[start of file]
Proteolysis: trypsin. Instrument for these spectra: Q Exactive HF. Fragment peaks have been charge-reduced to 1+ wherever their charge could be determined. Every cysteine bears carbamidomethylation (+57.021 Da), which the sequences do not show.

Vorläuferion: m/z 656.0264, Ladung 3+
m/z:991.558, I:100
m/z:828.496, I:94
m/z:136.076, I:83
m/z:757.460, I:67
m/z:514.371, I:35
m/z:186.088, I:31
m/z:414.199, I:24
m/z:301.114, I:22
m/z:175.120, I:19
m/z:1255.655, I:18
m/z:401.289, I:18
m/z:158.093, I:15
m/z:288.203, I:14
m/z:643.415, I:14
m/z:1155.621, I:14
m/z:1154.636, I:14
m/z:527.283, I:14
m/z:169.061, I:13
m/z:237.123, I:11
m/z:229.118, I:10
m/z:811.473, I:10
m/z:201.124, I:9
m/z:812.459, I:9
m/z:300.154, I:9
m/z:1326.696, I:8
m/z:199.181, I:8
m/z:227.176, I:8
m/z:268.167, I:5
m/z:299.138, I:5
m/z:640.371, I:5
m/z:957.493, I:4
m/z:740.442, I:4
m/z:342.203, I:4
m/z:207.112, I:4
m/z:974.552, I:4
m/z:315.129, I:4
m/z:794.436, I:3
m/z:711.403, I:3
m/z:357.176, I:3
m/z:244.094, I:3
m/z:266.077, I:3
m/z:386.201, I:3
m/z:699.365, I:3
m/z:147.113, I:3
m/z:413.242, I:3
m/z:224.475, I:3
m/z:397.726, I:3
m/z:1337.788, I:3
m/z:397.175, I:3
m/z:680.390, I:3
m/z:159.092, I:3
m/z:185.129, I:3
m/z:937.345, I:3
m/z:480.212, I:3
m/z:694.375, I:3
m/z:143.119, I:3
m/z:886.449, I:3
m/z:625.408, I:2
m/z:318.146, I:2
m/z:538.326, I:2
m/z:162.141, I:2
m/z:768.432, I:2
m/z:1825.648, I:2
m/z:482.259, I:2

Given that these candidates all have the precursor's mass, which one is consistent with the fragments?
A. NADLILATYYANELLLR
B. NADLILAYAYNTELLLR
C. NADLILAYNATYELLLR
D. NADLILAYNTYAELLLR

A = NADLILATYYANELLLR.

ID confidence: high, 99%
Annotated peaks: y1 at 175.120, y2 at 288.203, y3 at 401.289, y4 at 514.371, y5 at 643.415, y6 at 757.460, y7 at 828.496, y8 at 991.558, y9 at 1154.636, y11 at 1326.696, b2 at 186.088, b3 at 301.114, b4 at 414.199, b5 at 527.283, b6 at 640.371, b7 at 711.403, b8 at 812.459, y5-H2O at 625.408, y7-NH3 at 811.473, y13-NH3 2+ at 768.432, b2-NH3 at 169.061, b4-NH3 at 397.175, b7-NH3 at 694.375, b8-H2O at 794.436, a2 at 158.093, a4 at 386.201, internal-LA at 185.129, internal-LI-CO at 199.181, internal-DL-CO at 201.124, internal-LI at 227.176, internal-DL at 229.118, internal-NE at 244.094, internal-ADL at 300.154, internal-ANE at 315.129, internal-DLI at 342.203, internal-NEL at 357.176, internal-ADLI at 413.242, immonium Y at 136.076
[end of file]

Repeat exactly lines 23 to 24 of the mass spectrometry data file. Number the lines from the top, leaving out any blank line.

m/z:811.473, I:10
m/z:201.124, I:9